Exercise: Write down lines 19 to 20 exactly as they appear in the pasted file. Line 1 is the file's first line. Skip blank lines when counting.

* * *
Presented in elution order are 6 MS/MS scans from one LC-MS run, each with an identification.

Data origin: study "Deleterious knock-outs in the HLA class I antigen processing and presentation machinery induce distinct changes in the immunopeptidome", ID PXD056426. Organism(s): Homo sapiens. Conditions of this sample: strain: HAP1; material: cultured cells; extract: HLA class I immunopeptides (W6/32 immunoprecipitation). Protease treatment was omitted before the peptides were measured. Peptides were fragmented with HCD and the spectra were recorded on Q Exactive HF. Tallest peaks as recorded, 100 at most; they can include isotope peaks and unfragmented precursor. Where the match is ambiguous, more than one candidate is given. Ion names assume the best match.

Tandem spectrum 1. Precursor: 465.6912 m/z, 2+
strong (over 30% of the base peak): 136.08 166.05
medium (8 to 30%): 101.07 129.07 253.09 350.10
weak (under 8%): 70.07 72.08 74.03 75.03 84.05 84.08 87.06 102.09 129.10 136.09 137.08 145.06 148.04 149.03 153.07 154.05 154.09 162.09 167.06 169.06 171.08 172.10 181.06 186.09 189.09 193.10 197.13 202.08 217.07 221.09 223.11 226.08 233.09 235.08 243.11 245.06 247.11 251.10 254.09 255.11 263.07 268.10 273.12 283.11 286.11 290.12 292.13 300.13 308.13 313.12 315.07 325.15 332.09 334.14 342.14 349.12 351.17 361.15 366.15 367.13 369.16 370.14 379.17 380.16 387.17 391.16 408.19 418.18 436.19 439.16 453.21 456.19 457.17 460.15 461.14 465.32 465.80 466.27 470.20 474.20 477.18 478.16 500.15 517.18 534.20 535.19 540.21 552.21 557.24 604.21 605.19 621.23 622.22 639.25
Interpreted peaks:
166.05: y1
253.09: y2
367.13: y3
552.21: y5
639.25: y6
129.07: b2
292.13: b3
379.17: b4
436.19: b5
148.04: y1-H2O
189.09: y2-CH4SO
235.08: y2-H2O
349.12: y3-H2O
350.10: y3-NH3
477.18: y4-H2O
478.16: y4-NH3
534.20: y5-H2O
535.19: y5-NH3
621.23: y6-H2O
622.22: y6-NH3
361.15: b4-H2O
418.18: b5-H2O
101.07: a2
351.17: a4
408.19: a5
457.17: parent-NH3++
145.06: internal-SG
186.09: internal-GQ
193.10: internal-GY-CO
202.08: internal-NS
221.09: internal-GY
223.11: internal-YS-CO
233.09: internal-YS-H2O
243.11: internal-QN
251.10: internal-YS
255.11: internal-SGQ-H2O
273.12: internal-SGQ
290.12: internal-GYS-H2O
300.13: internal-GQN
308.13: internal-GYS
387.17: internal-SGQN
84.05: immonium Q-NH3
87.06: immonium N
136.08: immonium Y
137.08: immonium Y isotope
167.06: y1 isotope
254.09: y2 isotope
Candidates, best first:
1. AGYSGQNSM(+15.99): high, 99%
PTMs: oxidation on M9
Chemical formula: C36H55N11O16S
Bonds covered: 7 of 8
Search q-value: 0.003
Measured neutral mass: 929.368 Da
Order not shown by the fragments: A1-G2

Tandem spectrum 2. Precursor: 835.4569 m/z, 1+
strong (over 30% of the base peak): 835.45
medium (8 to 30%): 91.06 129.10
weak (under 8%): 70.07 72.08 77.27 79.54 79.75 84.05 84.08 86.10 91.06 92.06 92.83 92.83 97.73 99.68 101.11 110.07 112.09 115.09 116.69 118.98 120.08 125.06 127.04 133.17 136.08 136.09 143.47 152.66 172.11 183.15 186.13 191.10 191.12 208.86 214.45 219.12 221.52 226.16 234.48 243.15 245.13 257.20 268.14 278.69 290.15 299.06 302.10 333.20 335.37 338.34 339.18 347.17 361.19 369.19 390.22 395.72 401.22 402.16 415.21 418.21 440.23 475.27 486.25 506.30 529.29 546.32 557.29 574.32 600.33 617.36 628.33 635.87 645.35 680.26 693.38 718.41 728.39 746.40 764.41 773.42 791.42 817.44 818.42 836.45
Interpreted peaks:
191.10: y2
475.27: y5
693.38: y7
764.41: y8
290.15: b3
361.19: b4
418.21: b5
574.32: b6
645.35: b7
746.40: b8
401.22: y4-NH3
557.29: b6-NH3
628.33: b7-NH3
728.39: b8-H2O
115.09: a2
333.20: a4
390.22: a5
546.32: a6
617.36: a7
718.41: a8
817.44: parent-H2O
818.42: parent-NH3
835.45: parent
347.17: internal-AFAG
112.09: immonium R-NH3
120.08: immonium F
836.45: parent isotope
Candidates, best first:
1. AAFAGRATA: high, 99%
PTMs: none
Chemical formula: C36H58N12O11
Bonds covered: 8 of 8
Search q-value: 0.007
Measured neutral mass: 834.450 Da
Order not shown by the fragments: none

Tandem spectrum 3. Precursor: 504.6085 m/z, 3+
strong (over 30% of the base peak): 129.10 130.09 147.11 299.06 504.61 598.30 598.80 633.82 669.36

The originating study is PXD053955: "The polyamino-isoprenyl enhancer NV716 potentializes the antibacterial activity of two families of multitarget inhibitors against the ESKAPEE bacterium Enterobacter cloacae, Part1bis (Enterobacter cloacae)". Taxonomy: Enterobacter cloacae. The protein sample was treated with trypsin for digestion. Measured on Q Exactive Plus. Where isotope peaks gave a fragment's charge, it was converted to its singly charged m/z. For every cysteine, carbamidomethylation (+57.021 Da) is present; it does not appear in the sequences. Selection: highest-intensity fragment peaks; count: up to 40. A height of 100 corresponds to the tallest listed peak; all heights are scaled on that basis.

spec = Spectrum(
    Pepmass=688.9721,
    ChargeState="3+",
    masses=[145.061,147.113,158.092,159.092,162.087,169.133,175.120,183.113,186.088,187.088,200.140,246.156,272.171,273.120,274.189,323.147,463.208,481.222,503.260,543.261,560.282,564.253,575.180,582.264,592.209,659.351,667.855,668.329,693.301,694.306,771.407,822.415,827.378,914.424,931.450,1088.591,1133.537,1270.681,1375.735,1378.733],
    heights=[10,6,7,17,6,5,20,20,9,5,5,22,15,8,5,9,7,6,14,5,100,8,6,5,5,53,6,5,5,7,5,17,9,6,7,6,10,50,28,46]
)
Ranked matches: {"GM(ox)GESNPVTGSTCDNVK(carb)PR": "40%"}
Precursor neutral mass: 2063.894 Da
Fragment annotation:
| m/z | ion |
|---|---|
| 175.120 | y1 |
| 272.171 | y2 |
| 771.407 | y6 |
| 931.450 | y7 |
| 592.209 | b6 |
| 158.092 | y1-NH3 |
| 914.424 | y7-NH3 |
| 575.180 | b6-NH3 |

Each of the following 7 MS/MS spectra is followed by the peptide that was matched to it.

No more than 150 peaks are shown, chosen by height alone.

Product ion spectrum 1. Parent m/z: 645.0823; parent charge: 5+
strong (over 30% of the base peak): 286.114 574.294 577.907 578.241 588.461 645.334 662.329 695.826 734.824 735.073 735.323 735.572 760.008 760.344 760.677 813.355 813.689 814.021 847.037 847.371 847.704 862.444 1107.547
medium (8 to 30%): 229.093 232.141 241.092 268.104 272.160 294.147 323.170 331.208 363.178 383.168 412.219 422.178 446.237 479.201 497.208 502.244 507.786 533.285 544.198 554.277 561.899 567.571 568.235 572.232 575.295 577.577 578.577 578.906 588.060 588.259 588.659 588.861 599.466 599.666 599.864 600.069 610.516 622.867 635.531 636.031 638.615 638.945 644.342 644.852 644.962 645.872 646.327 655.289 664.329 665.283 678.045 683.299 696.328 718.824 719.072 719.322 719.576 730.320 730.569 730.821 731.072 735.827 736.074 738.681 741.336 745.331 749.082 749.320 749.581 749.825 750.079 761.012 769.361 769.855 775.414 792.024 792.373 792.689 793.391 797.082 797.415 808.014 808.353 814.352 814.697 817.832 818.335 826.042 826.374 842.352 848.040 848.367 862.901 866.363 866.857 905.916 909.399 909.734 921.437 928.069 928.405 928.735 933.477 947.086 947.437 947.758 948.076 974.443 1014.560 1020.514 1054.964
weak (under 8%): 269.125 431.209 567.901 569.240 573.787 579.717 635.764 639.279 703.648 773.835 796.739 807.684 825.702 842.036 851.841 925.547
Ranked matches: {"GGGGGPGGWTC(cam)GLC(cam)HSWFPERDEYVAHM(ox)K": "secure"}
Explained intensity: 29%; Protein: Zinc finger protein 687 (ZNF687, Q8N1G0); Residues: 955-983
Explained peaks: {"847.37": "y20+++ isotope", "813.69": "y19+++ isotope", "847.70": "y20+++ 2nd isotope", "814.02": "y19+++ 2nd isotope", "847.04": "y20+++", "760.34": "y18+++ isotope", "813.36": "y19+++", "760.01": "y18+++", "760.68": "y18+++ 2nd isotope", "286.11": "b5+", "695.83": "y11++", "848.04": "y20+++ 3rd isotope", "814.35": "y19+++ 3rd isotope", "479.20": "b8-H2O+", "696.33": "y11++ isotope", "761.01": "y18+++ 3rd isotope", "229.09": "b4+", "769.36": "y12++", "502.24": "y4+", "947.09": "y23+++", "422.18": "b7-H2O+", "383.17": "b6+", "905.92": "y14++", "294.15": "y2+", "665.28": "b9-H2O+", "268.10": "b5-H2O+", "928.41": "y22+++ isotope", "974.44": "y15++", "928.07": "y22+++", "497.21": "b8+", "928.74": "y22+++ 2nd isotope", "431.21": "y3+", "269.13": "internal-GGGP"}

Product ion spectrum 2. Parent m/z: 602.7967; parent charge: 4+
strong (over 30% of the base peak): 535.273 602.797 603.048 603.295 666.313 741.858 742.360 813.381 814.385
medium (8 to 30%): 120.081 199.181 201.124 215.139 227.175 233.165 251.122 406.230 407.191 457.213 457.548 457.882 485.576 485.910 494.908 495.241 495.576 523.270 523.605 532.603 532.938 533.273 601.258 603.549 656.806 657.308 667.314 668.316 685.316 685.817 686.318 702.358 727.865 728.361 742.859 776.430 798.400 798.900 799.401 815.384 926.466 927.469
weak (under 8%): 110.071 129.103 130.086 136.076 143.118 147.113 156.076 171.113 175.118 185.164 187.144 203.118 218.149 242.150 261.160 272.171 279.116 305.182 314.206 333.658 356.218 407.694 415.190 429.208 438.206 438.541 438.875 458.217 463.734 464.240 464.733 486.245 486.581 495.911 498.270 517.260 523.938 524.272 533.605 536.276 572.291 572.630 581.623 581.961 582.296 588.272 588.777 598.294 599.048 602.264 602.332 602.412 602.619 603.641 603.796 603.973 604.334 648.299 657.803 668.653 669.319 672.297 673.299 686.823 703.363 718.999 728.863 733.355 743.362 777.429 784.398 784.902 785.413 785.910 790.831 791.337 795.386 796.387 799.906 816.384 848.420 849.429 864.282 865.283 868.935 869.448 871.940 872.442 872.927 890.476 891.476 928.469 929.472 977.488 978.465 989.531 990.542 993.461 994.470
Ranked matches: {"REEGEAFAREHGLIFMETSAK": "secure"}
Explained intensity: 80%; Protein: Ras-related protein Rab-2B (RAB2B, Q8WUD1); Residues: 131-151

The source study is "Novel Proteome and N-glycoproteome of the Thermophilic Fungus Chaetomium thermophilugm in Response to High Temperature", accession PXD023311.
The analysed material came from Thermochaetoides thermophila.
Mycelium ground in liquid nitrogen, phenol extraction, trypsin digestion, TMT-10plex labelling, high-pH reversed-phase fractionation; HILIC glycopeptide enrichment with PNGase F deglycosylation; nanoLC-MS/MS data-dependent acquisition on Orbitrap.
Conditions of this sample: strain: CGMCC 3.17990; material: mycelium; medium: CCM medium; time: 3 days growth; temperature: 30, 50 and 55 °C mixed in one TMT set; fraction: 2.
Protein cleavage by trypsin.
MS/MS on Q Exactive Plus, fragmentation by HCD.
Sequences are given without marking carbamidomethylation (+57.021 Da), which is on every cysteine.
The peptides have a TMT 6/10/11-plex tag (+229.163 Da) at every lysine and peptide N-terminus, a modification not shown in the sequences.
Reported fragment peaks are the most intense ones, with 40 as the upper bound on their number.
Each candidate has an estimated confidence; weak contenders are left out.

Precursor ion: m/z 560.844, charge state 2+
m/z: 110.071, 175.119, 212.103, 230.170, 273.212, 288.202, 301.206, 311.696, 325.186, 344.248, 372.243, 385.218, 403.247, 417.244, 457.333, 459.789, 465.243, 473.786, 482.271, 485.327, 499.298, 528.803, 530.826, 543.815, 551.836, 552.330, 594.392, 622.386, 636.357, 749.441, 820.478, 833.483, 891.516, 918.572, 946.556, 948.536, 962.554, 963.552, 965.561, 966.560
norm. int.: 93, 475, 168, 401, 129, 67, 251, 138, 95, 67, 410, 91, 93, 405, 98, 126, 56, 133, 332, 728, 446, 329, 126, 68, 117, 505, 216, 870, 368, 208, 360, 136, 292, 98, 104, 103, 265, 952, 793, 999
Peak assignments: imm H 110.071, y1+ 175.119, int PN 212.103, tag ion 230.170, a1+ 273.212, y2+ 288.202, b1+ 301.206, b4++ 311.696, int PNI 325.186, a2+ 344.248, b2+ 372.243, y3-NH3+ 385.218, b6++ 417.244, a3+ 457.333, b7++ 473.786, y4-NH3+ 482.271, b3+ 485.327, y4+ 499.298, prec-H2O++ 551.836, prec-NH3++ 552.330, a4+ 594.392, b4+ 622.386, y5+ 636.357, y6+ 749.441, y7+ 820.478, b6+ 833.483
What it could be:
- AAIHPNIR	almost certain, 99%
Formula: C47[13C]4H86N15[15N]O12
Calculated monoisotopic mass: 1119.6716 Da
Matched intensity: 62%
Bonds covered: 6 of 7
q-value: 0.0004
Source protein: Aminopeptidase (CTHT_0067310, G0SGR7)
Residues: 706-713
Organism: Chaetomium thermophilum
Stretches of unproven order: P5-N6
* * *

235.08: y2-H2O
349.12: y3-H2O